Woman wins £200,000 damages over alleged sexual assaults by therapist

A woman who claimed she was raped by a therapist who said his penis was “like a laser beam” has been awarded more than £200,000 in damages after suing him over alleged assaults.

Ella Janneh brought a High Court claim against Michael Lousada over a therapy session involving “penetration” at his clinic in Belsize Park, London, in August 2016.

Lawyers for Ms Janneh, who has waived her right to anonymity, told a civil trial in London earlier this year that she suffered a panic attack during the session and “did not consent to the sexual acts”.

Mr Lousada, who has appeared as a guest on the TV show This Morning, denied the allegations, claiming that the sexual activity was consensual and part of “legitimate” therapeutic activity.

Ms Janneh launched the civil claim against Mr Lousada for personal injury and negligence after the Crown Prosecution Service said it would not pursue criminal charges in 2018.

Criminal and civil cases require different standards of proof, with criminal prosecutions requiring the higher standard of “beyond reasonable doubt”, whereas civil cases can be ruled upon on “the balance of probabilities”.

The court heard Ms Janneh only needed to prove that it was more likely than not that she did not give consent to the sexual activity, rather than prove that Mr Lousada did not reasonably believe that she did not consent.

In his judgment on Wednesday, Mr Justice Jeremy Baker said: “I am sure that as a result of the defendant having instructed the claimant to regress into her childhood persona as an abused child, and thereafter touching her in the manner in which he did during the course of the third session, caused the claimant to become dissociative.

“Such that when the defendant suggested that he would use his penis to absorb the trauma, the defendant not having asked for consent to penetrate her with his fingers, the claimant lacked capacity to consent to being penetrated with his penis.

“Thus, the claimant has established her primary ground of trespass to the person, namely battery.”

The judge also ruled that Ms Janneh should be paid at least £217,000 in damages.

Following the ruling, Ms Janneh said in a statement: “I dedicate this to every victim who was turned away by the police, the CPS, their caregivers or their loved ones.

“Regardless of this verdict, I hope that in coming out publicly that I can encourage other victims to speak their truth no matter what. I’m proud of what I have done and I will not stop fighting for justice.”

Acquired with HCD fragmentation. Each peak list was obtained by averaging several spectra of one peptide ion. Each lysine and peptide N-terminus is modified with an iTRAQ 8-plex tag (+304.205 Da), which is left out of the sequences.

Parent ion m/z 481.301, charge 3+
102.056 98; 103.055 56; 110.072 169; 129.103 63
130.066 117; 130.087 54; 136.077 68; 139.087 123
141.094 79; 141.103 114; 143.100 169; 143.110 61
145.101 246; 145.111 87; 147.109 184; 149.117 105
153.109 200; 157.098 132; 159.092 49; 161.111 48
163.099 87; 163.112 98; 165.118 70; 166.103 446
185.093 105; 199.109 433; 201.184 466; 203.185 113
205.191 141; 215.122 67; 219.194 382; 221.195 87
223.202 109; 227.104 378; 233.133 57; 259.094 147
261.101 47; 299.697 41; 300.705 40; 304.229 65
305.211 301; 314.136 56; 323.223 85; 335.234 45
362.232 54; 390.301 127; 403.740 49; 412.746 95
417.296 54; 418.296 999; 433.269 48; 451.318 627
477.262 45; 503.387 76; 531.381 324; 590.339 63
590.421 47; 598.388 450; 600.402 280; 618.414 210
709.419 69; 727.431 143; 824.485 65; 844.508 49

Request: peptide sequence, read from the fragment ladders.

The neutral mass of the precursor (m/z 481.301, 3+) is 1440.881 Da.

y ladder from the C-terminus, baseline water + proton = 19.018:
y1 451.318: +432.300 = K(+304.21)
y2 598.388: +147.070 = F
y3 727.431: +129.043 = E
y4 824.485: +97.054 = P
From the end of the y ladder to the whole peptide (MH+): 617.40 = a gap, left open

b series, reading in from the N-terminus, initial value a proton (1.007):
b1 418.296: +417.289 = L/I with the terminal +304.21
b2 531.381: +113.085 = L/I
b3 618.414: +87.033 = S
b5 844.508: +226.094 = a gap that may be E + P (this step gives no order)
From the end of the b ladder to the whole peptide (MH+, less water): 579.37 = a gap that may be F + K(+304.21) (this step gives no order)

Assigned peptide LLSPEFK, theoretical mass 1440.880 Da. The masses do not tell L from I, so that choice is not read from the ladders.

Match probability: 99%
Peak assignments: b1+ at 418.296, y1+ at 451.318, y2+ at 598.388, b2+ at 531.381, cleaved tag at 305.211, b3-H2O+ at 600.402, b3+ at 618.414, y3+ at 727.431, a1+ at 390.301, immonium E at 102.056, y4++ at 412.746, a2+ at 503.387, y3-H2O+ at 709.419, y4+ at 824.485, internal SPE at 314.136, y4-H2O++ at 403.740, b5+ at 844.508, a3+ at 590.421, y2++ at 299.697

The trial heard that Ms Janneh, 37, first visited Mr Lousada in 2011 and again in 2012 after suffering panic symptoms during consensual sex, which she believed stemmed from abuse as a child.

No sexual activity took place at that time.

Ms Janneh’s barrister, Nina Ross, said she returned in 2016 for a “body work” session costing £750 which she believed was similar to a physiotherapy session, coupled with talking therapy.

Giving evidence in court, Ms Janneh said she “never, ever, ever would have asked him (Mr Lousada) to penetrate me” during the session.

In court documents, she said that Mr Lousada told her “his penis was, ‘like a laser beam’ and that it could ‘burn up trauma’, and that he should use his penis to absorb the trauma”.

Therapist Michael Lousada leaving the Royal Courts of Justice in London during the trial (Jonathan Brady/PA)
Therapist Michael Lousada leaving the Royal Courts of Justice in London during the trial (Jonathan Brady/PA)

She claimed the incident caused her to suffer a panic attack, leaving her unable to communicate and “incapable of providing valid and informed consent” as a result.

In his evidence, Mr Lousada admitted penetration occurred but said he repeatedly received “clear verbal consent” for his actions.

He also acknowledged referring to his penis as a laser, claiming that Ms Janneh “reported feeling like dark energy was being released”.

The penile penetration lasted about 10 minutes and he did not use a condom, the court was told, but Mr Lousada said that Ms Janneh appeared “lucid” throughout and repeatedly gave consent.

Mr Lousada, who now lives in Germany, said that following the session, he recorded in his notes that he believed Ms Janneh “left feeling empowered and optimistic” and “was not obviously agitated or upset at that stage”.

His barrister, David Boyle, told the court in written submissions that while Mr Lousada’s activities “may not align with societal norms”, his work was a “legitimate activity” and included a “range of activities” including workshops, talking therapy and massages, and had engaged in penile penetration with “approximately 30 to 40 clients”.

But Mr Justice Jeremy Baker said he had “no doubt” Ms Janneh was suffering a “full-blown dissociative panic attack” and that she “entirely lacked capacity” to consent to what took place.

He said that while her symptoms “would have been obvious”, Mr Lousada “chose to ignore them” which was “motivated by the defendant’s confidence in his own ability to heal women”.

The judge continued: “Having listened with care to the defendant giving evidence in this case, I am satisfied that the scale of his confidence in his own abilities was such that his perception of reality became clouded by his sense of self-worth.”

He added it was “a matter which affected not only what the defendant perceived and did during his sessions with the claimant, but also the defendant’s recollection of what had taken place, both in his written notes and in his subsequent interviews with the police, and also in his evidence in this case”.